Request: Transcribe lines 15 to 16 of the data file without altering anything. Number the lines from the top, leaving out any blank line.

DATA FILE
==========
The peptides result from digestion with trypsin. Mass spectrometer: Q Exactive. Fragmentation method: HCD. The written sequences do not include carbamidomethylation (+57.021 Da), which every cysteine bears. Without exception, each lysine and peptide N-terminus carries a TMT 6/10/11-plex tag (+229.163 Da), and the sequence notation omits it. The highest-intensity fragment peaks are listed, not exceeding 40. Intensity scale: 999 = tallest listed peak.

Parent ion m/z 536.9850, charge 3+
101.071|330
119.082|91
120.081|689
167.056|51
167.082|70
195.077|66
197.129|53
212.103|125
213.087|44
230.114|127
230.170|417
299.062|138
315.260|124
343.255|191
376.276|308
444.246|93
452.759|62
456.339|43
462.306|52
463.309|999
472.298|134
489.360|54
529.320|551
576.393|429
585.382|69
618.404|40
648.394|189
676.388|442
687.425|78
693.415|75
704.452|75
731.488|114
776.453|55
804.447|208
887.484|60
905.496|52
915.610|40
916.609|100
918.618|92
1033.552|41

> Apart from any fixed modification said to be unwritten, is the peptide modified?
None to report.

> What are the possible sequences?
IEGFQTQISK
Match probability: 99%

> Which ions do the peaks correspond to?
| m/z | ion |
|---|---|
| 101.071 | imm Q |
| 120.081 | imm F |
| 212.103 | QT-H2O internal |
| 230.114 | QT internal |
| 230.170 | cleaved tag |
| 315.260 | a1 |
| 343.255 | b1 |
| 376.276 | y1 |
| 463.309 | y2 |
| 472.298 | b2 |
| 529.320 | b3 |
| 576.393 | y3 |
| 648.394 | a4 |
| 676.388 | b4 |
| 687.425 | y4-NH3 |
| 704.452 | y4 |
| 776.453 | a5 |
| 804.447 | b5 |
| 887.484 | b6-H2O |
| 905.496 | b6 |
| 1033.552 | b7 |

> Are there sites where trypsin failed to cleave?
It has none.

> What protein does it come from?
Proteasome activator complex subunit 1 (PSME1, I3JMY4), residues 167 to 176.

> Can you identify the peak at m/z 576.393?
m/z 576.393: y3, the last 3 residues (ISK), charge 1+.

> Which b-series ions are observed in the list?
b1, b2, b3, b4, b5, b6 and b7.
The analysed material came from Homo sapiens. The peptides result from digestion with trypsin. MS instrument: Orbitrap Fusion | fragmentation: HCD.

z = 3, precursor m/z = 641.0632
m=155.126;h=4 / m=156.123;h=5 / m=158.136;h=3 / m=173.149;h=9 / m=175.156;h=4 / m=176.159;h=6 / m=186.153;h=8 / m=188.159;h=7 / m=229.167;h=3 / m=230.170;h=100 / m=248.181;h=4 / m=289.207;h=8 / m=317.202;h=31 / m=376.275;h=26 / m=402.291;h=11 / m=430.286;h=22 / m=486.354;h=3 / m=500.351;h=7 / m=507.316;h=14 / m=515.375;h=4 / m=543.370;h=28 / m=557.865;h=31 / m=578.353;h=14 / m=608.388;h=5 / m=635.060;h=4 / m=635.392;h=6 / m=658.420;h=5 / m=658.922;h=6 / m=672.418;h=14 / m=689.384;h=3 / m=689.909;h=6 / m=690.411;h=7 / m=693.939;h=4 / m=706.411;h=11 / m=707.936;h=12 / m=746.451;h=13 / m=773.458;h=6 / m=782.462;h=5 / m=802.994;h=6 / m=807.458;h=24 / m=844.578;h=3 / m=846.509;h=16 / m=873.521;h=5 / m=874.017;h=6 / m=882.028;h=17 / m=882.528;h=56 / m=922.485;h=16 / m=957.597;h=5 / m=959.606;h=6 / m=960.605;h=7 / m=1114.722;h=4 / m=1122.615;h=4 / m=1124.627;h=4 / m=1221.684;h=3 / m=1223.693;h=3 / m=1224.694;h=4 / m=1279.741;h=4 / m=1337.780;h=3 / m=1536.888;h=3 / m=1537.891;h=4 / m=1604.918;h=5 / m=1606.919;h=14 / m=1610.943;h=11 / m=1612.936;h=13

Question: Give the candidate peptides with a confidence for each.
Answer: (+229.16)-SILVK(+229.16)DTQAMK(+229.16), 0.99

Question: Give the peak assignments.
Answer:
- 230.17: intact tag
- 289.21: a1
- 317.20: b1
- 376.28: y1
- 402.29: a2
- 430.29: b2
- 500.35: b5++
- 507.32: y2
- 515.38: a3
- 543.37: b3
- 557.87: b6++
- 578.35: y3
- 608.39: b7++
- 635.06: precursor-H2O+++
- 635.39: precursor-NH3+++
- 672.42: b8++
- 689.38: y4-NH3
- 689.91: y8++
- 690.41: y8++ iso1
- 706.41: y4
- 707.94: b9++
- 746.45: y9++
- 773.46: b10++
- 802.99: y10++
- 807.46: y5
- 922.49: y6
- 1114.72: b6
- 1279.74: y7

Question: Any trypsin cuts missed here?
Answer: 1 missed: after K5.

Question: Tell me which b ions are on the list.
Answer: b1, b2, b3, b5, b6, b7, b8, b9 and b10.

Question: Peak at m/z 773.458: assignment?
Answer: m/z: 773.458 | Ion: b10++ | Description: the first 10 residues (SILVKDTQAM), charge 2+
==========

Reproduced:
315.260|124
343.255|191